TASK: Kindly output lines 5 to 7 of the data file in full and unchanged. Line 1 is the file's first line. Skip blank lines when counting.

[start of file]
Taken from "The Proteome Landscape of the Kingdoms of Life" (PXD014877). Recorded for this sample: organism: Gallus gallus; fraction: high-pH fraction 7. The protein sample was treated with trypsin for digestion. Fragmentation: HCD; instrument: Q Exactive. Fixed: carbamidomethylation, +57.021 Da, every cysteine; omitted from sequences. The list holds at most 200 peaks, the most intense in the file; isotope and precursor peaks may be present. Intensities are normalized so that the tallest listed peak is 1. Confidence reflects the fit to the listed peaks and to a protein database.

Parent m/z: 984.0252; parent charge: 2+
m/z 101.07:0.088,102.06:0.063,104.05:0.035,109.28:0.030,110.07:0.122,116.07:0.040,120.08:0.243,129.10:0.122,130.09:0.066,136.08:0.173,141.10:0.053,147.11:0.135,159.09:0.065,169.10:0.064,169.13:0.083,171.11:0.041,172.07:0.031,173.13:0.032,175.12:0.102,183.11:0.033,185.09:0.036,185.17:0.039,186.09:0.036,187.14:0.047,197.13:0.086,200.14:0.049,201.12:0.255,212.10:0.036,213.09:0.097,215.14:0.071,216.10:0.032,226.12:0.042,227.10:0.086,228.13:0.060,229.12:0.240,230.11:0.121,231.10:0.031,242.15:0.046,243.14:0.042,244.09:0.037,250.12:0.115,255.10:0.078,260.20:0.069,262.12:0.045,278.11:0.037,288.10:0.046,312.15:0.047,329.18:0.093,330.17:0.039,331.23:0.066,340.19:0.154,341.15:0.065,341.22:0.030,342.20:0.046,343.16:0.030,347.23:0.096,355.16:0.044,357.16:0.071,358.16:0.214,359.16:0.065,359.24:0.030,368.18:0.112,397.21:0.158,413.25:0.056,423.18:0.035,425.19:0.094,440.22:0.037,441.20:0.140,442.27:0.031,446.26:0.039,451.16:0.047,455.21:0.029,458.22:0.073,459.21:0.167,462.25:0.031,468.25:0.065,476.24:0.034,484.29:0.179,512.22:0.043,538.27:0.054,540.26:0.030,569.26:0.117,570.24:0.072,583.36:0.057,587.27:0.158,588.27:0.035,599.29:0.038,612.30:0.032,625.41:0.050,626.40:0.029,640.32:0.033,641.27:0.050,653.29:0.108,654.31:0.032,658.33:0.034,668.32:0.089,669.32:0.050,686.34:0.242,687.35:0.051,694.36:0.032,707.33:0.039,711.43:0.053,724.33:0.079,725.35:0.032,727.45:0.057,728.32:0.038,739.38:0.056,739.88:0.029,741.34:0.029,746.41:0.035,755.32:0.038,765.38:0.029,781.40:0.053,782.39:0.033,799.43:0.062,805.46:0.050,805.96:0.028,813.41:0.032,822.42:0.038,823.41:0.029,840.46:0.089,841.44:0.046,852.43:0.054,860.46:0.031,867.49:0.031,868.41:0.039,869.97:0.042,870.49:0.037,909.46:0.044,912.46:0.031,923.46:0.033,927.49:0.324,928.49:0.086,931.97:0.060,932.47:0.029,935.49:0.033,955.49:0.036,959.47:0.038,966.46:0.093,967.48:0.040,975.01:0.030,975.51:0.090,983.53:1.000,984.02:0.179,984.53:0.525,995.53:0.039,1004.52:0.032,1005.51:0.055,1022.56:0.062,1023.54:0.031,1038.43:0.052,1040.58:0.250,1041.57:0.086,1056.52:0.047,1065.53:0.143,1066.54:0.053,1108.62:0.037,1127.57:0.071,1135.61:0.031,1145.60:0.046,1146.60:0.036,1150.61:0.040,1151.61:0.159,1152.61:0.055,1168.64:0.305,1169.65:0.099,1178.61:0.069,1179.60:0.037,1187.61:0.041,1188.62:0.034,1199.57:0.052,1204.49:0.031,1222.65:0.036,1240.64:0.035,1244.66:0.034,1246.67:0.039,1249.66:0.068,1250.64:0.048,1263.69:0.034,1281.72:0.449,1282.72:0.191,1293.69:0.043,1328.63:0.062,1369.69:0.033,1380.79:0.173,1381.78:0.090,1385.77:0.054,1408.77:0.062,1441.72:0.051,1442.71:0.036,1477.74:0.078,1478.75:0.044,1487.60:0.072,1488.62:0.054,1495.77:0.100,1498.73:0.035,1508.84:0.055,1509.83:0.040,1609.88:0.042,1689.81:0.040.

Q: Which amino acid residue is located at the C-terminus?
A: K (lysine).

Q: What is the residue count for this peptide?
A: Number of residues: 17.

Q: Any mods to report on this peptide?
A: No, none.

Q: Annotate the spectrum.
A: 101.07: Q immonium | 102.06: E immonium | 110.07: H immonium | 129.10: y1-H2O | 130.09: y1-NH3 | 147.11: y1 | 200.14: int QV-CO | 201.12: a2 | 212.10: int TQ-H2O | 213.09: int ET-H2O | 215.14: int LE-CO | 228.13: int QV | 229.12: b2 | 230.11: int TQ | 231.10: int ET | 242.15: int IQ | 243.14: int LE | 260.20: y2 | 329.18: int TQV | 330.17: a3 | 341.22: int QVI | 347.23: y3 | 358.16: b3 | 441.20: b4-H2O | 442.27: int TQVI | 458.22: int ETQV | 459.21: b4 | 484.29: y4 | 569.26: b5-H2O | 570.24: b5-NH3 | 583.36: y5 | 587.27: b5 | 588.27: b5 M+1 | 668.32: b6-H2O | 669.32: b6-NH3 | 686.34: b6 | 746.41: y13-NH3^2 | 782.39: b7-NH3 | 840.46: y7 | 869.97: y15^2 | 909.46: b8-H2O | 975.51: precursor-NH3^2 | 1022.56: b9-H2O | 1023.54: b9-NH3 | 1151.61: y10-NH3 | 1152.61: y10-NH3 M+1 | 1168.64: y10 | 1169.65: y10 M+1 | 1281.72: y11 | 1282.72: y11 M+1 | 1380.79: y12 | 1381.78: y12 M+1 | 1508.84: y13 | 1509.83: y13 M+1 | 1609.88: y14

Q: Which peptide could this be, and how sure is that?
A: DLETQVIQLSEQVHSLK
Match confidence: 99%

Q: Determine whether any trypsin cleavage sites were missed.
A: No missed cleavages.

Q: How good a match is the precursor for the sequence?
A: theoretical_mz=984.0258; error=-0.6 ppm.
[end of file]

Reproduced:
A: K (lysine).

Q: What is the residue count for this peptide?
A: Number of residues: 17.